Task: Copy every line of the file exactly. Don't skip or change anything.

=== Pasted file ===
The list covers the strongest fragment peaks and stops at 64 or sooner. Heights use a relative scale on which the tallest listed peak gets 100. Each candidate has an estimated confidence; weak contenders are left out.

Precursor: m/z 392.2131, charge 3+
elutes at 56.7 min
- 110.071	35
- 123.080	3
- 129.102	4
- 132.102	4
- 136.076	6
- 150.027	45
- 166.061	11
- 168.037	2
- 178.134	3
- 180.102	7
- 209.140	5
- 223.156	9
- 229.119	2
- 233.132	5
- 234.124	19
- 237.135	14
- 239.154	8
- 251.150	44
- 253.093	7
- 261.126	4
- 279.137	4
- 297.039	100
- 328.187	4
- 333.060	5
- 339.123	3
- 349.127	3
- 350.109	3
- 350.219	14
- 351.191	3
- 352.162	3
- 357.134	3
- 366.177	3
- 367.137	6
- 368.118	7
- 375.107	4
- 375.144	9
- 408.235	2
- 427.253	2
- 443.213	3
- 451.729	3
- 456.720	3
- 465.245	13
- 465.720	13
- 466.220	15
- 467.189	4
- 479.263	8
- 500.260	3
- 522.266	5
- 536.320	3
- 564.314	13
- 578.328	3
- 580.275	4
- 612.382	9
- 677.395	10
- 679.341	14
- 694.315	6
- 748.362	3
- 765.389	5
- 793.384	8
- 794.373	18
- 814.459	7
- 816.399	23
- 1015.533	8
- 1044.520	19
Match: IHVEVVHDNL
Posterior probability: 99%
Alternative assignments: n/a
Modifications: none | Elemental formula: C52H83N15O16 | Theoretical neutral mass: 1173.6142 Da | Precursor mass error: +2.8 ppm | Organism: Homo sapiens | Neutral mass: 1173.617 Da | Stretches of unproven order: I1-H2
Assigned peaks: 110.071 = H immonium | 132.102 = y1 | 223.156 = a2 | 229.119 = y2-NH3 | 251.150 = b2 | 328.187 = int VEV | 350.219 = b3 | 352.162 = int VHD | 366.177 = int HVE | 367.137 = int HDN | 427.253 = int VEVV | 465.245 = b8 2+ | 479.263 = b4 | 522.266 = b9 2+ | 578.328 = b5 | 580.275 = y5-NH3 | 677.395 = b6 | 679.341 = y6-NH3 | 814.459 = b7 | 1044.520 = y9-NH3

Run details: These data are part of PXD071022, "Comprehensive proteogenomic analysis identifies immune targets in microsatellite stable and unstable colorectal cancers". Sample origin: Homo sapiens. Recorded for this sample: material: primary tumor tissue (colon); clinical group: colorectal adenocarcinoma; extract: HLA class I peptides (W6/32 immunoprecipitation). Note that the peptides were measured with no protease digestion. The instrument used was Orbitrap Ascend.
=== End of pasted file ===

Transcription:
The list covers the strongest fragment peaks and stops at 64 or sooner. Heights use a relative scale on which the tallest listed peak gets 100. Each candidate has an estimated confidence; weak contenders are left out.

Precursor: m/z 392.2131, charge 3+
elutes at 56.7 min
- 110.071	35
- 123.080	3
- 129.102	4
- 132.102	4
- 136.076	6
- 150.027	45
- 166.061	11
- 168.037	2
- 178.134	3
- 180.102	7
- 209.140	5
- 223.156	9
- 229.119	2
- 233.132	5
- 234.124	19
- 237.135	14
- 239.154	8
- 251.150	44
- 253.093	7
- 261.126	4
- 279.137	4
- 297.039	100
- 328.187	4
- 333.060	5
- 339.123	3
- 349.127	3
- 350.109	3
- 350.219	14
- 351.191	3
- 352.162	3
- 357.134	3
- 366.177	3
- 367.137	6
- 368.118	7
- 375.107	4
- 375.144	9
- 408.235	2
- 427.253	2
- 443.213	3
- 451.729	3
- 456.720	3
- 465.245	13
- 465.720	13
- 466.220	15
- 467.189	4
- 479.263	8
- 500.260	3
- 522.266	5
- 536.320	3
- 564.314	13
- 578.328	3
- 580.275	4
- 612.382	9
- 677.395	10
- 679.341	14
- 694.315	6
- 748.362	3
- 765.389	5
- 793.384	8
- 794.373	18
- 814.459	7
- 816.399	23
- 1015.533	8
- 1044.520	19
Match: IHVEVVHDNL
Posterior probability: 99%
Alternative assignments: n/a
Modifications: none | Elemental formula: C52H83N15O16 | Theoretical neutral mass: 1173.6142 Da | Precursor mass error: +2.8 ppm | Organism: Homo sapiens | Neutral mass: 1173.617 Da | Stretches of unproven order: I1-H2
Assigned peaks: 110.071 = H immonium | 132.102 = y1 | 223.156 = a2 | 229.119 = y2-NH3 | 251.150 = b2 | 328.187 = int VEV | 350.219 = b3 | 352.162 = int VHD | 366.177 = int HVE | 367.137 = int HDN | 427.253 = int VEVV | 465.245 = b8 2+ | 479.263 = b4 | 522.266 = b9 2+ | 578.328 = b5 | 580.275 = y5-NH3 | 677.395 = b6 | 679.341 = y6-NH3 | 814.459 = b7 | 1044.520 = y9-NH3

Run details: These data are part of PXD071022, "Comprehensive proteogenomic analysis identifies immune targets in microsatellite stable and unstable colorectal cancers". Sample origin: Homo sapiens. Recorded for this sample: material: primary tumor tissue (colon); clinical group: colorectal adenocarcinoma; extract: HLA class I peptides (W6/32 immunoprecipitation). Note that the peptides were measured with no protease digestion. The instrument used was Orbitrap Ascend.